Intimate partner violence: A persistent post-disaster threat

Joslyn Fisher, M.D., MPH Associate Professor of Medicine & Medical Ethics
Joslyn Fisher, M.D., MPH
Associate Professor of Medicine & Medical Ethics

In March 2017, a prominent surgeon in Houston was allegedly killed by her husband. In the search to discover if this event was an anomaly, our colleague Dianne Kraft, Ph.D, assistant dean for diversity at Texas A&M College of Medicine, searched the scientific and “gray” literature and found over 30 cases of physicians killed by their partners.

The CDC reports that 1 in 4 women and 1 in 11 men in the U.S. experience intimate partner violence (IPV) during their lives. IPV includes actual or threatened physical, sexual, psychological, emotional, or stalking abuse by a current or former intimate partner. In 2016, the Texas Council on Family Violence reported 146 Texas women were murdered by their current or former partner with two thirds of perpetrators using a firearm. Are these deaths preventable?

Many survivors of IPV present to the healthcare system long before they are a “trauma case.”  IPV contributes to excess risk for mental and physical health consequences including depression, anxiety, PTSD, chronic pain, and pregnancy-related complications. As a healthcare team, we have a professional obligation to aid our patients who are experiencing partner violence.

Not only does the U.S. Preventive Services Task Force recommend that clinicians screen women between the ages of 14 and 46 years for IPV, but it makes good clinical sense to identify social determinants of health that may be adversely impacting patients’ lives.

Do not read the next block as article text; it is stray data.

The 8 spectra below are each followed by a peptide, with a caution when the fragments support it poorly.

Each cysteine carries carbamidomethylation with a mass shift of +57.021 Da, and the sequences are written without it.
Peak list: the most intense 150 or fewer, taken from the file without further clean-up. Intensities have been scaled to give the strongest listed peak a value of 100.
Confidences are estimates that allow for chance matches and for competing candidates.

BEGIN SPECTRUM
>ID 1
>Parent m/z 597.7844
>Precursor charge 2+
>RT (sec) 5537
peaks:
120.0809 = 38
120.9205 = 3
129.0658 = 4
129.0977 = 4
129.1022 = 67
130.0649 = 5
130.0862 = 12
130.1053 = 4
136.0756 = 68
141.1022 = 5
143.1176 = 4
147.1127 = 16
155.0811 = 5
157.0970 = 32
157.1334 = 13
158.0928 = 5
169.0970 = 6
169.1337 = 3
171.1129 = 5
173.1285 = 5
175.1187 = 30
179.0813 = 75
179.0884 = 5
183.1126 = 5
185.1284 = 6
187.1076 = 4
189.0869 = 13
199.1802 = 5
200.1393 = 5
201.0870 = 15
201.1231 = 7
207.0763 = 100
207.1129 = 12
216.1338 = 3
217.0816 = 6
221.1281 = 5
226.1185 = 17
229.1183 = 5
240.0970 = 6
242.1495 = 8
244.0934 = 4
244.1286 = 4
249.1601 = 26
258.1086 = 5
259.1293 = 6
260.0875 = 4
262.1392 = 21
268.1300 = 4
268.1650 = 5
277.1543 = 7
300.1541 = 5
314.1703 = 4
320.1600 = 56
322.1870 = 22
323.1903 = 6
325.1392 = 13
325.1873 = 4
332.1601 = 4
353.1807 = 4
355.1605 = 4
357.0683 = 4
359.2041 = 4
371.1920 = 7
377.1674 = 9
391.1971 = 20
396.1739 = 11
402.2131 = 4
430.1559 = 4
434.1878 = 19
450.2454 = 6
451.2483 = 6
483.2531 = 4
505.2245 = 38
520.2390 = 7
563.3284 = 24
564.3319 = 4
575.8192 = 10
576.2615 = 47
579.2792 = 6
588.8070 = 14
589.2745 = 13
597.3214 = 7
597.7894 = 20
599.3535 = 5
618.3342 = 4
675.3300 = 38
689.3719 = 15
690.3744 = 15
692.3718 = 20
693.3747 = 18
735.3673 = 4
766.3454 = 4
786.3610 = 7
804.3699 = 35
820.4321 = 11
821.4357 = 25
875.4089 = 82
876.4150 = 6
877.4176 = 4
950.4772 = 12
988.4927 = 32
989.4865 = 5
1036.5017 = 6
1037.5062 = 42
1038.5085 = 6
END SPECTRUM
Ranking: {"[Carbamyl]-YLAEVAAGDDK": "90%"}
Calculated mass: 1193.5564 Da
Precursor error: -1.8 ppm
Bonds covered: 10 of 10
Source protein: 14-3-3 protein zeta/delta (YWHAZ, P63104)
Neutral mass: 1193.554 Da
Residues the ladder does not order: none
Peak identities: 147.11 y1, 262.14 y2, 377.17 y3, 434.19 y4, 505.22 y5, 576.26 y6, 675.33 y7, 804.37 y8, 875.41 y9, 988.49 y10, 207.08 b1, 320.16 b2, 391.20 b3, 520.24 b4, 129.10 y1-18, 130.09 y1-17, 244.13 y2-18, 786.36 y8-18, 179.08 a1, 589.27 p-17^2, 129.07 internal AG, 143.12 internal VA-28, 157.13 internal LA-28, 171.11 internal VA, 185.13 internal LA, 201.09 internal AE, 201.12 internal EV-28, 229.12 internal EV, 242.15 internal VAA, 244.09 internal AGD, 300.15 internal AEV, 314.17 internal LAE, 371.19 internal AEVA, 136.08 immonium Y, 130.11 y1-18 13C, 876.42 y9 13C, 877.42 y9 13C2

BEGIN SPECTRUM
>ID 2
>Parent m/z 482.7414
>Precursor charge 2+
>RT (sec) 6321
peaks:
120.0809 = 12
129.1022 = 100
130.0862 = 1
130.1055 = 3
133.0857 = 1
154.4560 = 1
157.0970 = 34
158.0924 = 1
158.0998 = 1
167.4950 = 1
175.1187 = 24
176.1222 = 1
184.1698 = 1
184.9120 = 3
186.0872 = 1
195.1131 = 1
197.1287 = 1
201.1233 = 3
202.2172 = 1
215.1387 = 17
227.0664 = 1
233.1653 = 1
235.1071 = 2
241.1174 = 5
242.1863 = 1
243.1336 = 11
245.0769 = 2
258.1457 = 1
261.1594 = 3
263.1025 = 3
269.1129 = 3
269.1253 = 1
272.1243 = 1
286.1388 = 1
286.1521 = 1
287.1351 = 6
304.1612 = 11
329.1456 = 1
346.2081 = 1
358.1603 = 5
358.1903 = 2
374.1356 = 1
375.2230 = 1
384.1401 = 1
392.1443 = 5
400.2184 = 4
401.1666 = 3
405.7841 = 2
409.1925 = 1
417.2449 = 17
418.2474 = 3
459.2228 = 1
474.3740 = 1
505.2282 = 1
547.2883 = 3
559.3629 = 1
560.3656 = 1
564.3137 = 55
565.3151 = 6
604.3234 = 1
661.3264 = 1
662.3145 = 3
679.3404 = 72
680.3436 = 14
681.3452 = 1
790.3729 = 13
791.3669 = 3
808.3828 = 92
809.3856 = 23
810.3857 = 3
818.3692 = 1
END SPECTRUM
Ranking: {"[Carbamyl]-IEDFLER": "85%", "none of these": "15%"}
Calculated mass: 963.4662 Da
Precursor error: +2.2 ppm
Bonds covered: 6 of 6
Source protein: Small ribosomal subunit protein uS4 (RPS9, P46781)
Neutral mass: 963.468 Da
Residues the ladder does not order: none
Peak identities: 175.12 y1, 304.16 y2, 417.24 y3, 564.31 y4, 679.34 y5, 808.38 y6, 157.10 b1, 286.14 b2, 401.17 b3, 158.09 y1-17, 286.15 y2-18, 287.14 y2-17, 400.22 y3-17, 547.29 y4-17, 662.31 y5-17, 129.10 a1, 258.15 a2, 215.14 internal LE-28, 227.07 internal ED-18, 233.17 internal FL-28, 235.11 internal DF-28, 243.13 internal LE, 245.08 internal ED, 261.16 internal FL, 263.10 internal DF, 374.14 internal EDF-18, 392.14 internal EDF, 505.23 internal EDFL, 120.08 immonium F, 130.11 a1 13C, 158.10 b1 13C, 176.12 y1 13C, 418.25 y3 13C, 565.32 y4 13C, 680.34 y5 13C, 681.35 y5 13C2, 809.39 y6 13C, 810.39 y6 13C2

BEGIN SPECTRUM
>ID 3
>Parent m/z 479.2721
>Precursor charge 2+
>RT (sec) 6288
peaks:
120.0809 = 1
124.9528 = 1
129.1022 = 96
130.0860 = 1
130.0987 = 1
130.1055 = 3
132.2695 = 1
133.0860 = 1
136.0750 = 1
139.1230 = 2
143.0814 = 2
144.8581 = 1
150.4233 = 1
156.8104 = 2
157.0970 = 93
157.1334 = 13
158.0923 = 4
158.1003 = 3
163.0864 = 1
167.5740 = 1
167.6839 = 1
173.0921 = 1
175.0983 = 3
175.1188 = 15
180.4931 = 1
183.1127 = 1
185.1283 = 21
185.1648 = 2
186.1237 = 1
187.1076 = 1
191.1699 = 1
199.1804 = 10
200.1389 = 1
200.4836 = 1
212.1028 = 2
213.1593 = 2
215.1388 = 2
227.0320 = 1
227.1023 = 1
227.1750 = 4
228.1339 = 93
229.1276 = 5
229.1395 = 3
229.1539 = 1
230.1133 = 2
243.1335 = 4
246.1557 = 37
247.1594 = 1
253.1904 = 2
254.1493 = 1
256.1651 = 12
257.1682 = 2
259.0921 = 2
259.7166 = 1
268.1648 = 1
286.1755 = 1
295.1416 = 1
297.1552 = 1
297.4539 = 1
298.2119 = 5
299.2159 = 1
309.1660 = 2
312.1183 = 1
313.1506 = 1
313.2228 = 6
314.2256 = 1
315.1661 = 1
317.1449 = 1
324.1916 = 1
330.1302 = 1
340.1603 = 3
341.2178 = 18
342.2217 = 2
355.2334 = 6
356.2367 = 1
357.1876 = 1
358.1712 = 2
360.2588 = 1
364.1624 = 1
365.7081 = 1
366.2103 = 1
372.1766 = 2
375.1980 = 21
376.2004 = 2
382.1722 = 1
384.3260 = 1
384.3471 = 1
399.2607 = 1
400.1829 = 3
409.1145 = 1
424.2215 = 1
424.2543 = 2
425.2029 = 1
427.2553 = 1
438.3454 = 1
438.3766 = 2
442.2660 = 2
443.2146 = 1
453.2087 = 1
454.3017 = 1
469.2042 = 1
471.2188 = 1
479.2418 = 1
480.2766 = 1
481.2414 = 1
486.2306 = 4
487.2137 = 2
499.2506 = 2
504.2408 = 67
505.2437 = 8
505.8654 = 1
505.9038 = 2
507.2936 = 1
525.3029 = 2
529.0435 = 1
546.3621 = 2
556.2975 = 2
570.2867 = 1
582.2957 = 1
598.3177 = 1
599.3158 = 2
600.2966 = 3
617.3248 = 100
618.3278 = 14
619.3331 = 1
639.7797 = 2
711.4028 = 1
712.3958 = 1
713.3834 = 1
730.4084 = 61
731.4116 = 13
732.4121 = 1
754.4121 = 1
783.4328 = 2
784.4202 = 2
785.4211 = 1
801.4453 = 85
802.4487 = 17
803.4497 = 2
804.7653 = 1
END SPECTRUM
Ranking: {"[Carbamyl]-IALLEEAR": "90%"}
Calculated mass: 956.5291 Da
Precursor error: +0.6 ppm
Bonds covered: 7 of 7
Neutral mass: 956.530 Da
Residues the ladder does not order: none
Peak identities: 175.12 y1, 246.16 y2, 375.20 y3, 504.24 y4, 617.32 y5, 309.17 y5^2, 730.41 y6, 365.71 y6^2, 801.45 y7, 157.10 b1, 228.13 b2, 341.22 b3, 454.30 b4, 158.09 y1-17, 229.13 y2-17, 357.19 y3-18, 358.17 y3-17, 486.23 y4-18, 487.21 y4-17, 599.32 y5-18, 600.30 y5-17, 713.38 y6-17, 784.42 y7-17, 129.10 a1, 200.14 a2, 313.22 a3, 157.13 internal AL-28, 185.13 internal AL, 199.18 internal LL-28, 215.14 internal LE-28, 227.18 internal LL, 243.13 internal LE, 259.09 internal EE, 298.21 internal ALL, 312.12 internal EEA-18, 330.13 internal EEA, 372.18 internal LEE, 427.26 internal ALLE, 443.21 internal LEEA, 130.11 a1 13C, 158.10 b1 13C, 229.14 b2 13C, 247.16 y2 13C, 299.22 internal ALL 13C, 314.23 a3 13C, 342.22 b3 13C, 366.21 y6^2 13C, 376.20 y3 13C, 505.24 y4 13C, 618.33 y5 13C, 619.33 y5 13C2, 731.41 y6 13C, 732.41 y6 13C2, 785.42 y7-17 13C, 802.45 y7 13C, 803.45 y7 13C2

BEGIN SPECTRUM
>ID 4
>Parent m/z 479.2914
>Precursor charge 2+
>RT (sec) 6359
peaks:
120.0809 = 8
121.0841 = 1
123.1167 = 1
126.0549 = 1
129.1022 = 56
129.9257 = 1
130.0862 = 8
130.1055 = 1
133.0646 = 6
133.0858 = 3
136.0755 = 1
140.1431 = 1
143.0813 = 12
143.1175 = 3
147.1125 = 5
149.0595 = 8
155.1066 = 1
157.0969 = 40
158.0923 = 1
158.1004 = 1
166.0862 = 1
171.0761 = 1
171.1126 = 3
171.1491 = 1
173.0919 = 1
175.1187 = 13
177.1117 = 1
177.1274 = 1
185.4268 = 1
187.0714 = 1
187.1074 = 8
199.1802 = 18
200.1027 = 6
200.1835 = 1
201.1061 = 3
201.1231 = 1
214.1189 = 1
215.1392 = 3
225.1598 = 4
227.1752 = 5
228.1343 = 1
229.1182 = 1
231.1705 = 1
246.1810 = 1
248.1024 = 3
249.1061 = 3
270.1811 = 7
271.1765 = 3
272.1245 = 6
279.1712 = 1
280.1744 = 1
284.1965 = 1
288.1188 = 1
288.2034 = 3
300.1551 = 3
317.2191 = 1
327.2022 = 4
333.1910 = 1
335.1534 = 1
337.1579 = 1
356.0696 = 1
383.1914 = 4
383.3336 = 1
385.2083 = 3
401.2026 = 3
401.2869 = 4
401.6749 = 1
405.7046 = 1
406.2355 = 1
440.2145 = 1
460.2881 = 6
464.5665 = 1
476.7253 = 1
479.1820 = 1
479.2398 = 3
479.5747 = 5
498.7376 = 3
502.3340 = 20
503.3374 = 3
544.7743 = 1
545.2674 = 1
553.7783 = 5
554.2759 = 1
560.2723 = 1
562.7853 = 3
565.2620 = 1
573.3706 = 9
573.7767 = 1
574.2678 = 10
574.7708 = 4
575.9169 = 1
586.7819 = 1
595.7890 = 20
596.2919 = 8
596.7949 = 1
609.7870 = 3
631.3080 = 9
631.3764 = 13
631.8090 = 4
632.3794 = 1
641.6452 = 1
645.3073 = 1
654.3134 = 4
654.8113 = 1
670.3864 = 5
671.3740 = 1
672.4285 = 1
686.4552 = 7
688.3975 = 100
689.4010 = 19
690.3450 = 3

For example, a patient visited the orthopedic, neurology, rheumatology, primary care, and physical medicine and rehabilitation clinics for neck and back pain that was ultimately found to be due to ongoing physical abuse by her boyfriend – including grabbing her neck, pushing her against a wall, and shaking her vigorously. In the wake of natural disasters such as Hurricane Harvey, stress is high and IPV may be exacerbated.

Healthcare professionals can choose from a number of accurate screening tools when inquiring about abuse. Most tools incorporate questions about physical abuse (Have you been hit by your partner?) and psychological abuse (Has your partner threatened to hurt you?).  The R3 app  is a free tool that health professionals can use to assist with screening and accessing further information.

When a patient, friend or colleague discloses abuse, health professionals can provide trauma-informed care through simply responding non-judgmentally, acknowledging injustice, and facilitating access to resources.

The National Domestic Violence Hotline at 1-800-799-SAFE (7233) is staffed by experts who can offer victims crisis counseling, safety planning, and referrals to local IPV organizations.  While almost a quarter of the IPV service agencies in Texas were negatively affected by Hurricane Harvey, the Texas Council on Family Violence,  Houston-area IPV organizations dedicated to the prevention and support of IPV survivors, and legal advocacy and batterer intervention programs are diligently working to meet the needs of IPV survivors.

Mikiba Morehead, title IX coordinator at Baylor College of Medicine, has spearheaded widespread training to help the Baylor community respond to sexual and domestic violence. As health professionals, we are not immune to experiencing domestic and sexual violence and Baylor offers resources for support and education.

Futures Without Violence has developed a website to create partnerships between domestic violence advocates and healthcare providers to support survivors’ health.

Additional Resources

See services offered by the Baylor Psychiatry Clinic.

Learn more about local IPV/domestic violence services at:

-By Joslyn Fisher, M.D., M.P.H., associate professor of medicine and Ruth Bush, M.D., J.D., M.P.H, professor in the Department of Medicine at Baylor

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